An Introduction to the Enneagram & How It Can Help You

Learn how the Enneagram system helps type personalities and how it can be helpful for you.
May Enneagram Insights may photo

Welcome to Indy Maven’s Enneagram column coming by way of Jenn Lisak Golding of Uncovered Gems. Check out her website for even more info from the world of Enneagram, or to book a private session.

Over the past few years, you may have heard about the Enneagram in passing as it continues to garner popularity. If you’re anything like me, you might have been immediately intrigued by it, wanting to know more about how it can help on your personal growth journey. However, many have chalked it up to yet another personality assessment that will lose its appeal over time. 

Personality assessments can be powerful tools for understanding ourselves and others. I’m here to share why the Enneagram has been one of the most impactful tools I’ve ever seen in action.

What is the Enneagram?

The Enneagram is a system that helps type personalities. Each type has a core motivation and fear, which starts to develop in childhood. Your type influences how you experience and interact in the world, from relationships to careers to how you handle stress and conflict.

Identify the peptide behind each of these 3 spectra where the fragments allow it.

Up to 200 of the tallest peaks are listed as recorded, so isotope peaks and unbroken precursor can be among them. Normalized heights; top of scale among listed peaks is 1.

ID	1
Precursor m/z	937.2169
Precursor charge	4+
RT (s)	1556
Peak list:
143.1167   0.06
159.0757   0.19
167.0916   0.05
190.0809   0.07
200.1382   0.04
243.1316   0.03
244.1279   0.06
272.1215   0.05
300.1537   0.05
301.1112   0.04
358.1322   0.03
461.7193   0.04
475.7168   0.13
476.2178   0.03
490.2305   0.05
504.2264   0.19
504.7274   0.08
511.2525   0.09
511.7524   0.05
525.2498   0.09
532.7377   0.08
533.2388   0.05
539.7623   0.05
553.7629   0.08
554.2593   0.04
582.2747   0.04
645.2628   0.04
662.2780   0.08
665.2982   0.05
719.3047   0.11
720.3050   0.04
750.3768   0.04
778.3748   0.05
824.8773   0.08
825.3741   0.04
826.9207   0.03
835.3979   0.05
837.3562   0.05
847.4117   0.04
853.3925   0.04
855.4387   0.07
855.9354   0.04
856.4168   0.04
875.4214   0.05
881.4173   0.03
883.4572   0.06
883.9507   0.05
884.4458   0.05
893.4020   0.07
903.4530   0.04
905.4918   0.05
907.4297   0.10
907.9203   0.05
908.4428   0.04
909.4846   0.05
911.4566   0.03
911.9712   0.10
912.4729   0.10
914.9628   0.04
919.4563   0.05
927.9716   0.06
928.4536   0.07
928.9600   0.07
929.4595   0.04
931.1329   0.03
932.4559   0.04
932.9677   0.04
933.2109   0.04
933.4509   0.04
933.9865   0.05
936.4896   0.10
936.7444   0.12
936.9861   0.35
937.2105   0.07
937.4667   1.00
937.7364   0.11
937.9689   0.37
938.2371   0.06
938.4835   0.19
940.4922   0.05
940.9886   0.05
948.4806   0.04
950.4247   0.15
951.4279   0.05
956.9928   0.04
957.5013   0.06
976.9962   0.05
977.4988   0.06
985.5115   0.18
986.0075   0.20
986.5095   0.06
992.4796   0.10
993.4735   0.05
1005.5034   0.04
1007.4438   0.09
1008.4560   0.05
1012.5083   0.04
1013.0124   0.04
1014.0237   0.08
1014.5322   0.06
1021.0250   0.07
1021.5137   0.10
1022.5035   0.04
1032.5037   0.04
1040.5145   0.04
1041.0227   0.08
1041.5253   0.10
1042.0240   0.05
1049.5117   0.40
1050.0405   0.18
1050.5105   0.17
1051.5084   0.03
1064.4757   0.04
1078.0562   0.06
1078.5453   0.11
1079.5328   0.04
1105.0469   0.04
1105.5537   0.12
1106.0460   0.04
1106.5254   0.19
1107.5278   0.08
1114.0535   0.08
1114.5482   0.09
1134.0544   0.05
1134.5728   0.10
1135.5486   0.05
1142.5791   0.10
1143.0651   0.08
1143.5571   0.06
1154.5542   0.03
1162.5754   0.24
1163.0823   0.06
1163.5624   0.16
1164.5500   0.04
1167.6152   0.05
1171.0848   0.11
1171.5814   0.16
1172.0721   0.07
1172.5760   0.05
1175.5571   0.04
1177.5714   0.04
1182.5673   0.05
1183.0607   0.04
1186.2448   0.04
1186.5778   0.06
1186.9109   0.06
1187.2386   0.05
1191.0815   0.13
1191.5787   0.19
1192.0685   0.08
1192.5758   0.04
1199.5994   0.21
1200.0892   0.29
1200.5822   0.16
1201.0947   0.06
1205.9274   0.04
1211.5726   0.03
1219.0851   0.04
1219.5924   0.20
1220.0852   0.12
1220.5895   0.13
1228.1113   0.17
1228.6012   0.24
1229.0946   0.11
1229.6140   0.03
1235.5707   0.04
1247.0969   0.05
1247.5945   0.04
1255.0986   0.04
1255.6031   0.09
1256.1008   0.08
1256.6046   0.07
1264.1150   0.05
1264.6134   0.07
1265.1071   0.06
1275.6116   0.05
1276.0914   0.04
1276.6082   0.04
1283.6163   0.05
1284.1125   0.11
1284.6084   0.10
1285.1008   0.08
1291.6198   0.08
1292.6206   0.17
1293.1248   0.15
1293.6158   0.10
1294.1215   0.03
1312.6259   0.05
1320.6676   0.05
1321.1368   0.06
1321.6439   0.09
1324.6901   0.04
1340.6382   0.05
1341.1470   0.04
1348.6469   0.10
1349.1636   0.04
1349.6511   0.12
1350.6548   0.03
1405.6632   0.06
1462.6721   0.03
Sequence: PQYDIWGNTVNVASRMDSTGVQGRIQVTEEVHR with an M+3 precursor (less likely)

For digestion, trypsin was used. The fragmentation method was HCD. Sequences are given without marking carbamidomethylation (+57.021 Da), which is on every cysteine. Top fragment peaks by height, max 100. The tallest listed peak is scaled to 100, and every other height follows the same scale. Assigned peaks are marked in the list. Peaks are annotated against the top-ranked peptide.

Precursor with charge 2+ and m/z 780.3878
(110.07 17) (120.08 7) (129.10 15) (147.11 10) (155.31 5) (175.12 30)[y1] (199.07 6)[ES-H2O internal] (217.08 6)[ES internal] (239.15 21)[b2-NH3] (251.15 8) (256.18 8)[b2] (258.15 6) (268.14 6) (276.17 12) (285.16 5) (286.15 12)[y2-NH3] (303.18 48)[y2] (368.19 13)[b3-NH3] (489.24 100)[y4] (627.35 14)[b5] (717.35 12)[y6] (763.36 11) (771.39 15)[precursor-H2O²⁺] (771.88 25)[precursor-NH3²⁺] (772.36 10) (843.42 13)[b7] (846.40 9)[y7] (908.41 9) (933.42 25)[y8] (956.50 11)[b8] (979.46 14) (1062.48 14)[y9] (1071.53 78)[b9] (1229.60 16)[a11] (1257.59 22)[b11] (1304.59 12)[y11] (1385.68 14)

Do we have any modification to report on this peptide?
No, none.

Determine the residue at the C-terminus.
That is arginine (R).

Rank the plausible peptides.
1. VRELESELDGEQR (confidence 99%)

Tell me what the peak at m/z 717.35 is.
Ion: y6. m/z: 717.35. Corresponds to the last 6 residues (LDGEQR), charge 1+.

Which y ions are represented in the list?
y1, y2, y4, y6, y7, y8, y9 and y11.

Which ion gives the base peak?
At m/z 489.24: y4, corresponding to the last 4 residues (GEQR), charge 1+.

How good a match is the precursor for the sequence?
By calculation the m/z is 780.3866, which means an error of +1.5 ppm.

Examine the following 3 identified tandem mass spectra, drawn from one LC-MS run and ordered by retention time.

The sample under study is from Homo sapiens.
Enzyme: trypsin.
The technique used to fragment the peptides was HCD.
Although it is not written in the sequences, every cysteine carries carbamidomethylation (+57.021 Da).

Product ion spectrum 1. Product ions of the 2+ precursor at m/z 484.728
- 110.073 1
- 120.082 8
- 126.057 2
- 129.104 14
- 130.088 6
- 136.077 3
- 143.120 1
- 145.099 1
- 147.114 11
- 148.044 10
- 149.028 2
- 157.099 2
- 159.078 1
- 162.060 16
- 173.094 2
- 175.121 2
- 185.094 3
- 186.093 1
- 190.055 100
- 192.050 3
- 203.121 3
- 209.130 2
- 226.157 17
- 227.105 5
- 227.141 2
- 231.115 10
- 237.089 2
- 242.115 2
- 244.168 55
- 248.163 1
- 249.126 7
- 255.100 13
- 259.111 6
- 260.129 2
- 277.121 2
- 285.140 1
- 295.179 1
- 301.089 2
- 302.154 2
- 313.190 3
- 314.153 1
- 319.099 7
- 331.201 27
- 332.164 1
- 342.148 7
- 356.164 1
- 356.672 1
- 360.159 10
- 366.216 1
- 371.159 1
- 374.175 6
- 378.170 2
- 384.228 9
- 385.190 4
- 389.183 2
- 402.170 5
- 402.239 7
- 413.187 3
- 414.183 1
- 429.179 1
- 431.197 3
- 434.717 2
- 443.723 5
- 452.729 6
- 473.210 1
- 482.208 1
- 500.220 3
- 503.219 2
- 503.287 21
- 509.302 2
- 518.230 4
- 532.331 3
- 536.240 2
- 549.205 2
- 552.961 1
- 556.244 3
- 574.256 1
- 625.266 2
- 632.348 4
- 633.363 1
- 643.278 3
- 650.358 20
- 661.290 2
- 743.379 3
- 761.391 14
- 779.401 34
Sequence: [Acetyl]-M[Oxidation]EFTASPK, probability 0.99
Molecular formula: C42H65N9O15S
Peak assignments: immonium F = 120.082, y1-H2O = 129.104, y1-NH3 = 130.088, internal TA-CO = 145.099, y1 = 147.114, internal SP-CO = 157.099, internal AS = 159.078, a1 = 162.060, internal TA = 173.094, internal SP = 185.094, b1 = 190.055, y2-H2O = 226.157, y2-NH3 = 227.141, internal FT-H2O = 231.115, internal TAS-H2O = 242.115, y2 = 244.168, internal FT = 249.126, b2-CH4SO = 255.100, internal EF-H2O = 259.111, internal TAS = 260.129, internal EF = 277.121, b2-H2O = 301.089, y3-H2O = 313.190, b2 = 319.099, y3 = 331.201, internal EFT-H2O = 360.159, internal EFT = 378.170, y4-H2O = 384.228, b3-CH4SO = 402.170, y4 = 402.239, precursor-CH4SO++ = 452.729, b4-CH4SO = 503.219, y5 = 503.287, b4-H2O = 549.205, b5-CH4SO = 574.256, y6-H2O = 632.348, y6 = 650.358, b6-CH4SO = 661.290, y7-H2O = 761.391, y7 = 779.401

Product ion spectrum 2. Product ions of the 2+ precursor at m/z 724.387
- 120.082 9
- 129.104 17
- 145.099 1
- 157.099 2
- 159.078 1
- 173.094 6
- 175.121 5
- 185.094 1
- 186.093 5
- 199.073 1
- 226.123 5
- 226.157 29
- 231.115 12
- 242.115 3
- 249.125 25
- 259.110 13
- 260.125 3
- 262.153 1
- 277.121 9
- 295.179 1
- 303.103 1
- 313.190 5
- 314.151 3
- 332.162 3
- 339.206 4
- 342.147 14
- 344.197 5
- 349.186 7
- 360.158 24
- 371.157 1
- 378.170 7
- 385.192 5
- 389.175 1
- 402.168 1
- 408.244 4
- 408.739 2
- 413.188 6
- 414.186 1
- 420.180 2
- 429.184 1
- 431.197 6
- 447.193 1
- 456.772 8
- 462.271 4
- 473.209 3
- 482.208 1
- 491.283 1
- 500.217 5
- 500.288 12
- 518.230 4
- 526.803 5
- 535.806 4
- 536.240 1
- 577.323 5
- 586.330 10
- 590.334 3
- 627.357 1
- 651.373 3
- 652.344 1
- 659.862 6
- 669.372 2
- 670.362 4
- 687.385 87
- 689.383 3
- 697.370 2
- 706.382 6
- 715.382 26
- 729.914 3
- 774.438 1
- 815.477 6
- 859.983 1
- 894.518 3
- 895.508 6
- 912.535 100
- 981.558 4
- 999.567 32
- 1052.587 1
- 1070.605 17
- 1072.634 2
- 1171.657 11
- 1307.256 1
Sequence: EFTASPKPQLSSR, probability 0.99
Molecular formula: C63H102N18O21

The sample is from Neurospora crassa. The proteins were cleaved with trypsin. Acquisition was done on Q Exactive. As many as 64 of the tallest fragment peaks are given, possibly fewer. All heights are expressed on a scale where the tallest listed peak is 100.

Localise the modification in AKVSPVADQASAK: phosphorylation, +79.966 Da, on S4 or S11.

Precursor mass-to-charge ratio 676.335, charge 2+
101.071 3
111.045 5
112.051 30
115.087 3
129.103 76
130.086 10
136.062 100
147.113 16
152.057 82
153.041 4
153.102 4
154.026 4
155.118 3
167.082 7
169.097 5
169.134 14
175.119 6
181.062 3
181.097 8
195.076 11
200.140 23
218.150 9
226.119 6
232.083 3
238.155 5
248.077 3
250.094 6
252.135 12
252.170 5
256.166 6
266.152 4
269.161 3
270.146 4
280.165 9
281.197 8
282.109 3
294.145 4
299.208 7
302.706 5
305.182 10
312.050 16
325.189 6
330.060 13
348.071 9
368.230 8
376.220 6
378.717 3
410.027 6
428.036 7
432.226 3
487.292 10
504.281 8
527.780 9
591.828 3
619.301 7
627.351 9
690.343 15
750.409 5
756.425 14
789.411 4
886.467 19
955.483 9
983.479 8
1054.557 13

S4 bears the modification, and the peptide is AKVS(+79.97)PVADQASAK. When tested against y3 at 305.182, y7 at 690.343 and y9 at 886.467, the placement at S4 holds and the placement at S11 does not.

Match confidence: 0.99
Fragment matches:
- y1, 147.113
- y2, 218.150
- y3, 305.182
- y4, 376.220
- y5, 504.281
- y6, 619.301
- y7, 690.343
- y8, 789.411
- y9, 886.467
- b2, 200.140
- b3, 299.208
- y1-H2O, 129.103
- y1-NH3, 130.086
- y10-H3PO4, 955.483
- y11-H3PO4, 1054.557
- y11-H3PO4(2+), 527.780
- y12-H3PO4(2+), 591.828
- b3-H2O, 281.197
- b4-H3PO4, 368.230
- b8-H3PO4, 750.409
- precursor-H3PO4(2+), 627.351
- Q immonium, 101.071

While many believe it’s a fairly new emotional intelligence and personality assessment tool, the Enneagram is actually over 4,000 years old with ties to spiritual institutions and philosophers. Some even call it the “astrology of religion,” and it was developed to help build self-awareness and to improve relationships.  At the heart of the Enneagram is the power to better understand yourself and how this self-wisdom can help you grow both personally and professionally—in other words, tapping into your highest self. 

I was personally introduced to the Enneagram in a business setting as a way to help communicate better as a leader and with my team. I see practical applications for the Enneagram every day at home, at work and in relationships. I’m not a religious person, but I am a deeply spiritual person who cares greatly about understanding others and myself. The Enneagram has honestly been one of the best things for both my personal and professional growth journeys, and it can be for you, too.

There is so much to say about each Enneagram type, but for now, let’s stick with the basics: the type name, core motivation, and a short description.

Brief Introduction to the Enneagram Types

There is so much to say about each Enneagram type, but for now, let’s stick with the basics: the type name, core motivation and a short description.

Enneagram types diagram.

Heart Center Types

Type 2: The Advisor/Helper

Core Motivation: To be wanted, loved and needed

Short Description: Type 2s are the natural givers of the Enneagram. They are generous, warm and often complimentary. They tend to be confidants and can easily read the emotions of others. They are intuitive to the needs of others, but often neglect their own needs. It’s important for this type to learn to take care of themselves and learn that they are deserving of the love and care they give others.

Type 3: The Achiever/Performer

Core Motivation: To be successful, admired and competent